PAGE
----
HBO Documentary Films New York premiered critically acclaimed HBO documentary “Sing Your Songs” chronicling the life & iconic career of legendary entertainer and Civil Rights hero Harry Belafonte at the Apollo Theatre in Harlem on Oct. 6.
During the course of an inspiring life that has paralleled the American civil rights movement, artist and crusader Harry Belafonte has tirelessly used his humanitarian influence to advance the causes of social justice, while forging a unique career punctuated by prestigious awards and industry firsts.
An intimate feature-length documentary, “Sing Your Songs” tells the rich life story of this remarkable artist and humanitarian when the film premiers exclusively on HBO on Oct. 17 at 10:00 p.m. ET/PT.
The two-hour film covers Belafonte’s life as calypso singer, television personality, husband, father, and world civil rights activists. Born in Harlem on March 1, 1927 of Jamaican descent mother Matannee, and father Harold George Belafonte, Sr. of Martinique, and from 1932-1940 he lived with his grandmother in her native country Jamaica.
When he returned to New York he attended George Washington High School after which he join the Navy and served during World War II. At the end of 1940s, he took classes in acting at the Dramatic Workshop of the New School in New York and performed in clubs in New York to pay for acting classes.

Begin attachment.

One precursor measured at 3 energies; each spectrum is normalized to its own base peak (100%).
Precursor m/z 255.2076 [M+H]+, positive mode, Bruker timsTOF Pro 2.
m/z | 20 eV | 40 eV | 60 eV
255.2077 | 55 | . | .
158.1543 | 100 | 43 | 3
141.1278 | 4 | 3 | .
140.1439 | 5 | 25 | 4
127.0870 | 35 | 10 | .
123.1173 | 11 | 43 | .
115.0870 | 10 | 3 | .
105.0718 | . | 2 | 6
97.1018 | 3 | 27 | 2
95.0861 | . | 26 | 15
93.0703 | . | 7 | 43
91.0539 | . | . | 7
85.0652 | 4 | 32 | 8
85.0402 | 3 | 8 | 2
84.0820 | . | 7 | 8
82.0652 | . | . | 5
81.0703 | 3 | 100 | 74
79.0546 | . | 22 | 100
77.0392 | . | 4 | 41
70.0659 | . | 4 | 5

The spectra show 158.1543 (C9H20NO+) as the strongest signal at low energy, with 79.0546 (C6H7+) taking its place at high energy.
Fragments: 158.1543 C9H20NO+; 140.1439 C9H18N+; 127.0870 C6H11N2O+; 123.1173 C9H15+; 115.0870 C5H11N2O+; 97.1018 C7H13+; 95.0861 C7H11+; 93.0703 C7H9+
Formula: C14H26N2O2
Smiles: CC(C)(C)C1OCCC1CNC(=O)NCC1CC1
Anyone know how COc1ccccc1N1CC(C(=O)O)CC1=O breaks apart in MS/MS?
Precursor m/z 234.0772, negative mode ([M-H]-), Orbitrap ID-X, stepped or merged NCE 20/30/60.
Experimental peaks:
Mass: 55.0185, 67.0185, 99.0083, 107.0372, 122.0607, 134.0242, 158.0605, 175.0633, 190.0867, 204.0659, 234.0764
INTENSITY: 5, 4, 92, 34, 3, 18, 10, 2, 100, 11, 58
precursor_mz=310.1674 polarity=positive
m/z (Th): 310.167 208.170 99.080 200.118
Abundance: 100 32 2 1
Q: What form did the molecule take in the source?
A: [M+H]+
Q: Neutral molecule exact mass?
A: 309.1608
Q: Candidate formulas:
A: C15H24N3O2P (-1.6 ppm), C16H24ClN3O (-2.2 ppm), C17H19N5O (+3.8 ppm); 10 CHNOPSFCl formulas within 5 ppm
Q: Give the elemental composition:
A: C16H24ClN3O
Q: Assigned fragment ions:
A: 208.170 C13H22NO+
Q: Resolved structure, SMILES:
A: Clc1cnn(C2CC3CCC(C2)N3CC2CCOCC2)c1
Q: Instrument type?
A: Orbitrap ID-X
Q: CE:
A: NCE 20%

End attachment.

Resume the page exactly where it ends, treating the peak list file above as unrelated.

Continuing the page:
At first he was a pop singer, launching his recording career on the Roost label, but later he developed a keen interest in folk music. He was dubbed the “King of Calypso” for popularizing the Caribbean musical style with an international audience in the 1950s.
Throughout his career, he has been an advocate for civil rights and humanitarian causes. He marched with Dr. Martin Luther King, Jr. during the turbulent civil rights movement of the 1960s. Belafonte supported the anti-Apartheid movement in South Africa in the 1980s, which resulted in the release of Nelson Mandela from 26 years in prison in South Africa. Mandela later became president of South Africa in 1990s.
Belafonte continued his humanitarian causes to the famine in Ethiopia where millions of women and children were starving, and collaborated with song writer Quincy Jones to produce the song “We Are the World,” that was performed by popular singers from around the world to bring attention to the starving children of Ethiopia.
Belafonte is the father of three daughters and a son, and has two grandchildren, from two marriages. In April 2008, he married Pamela Frank.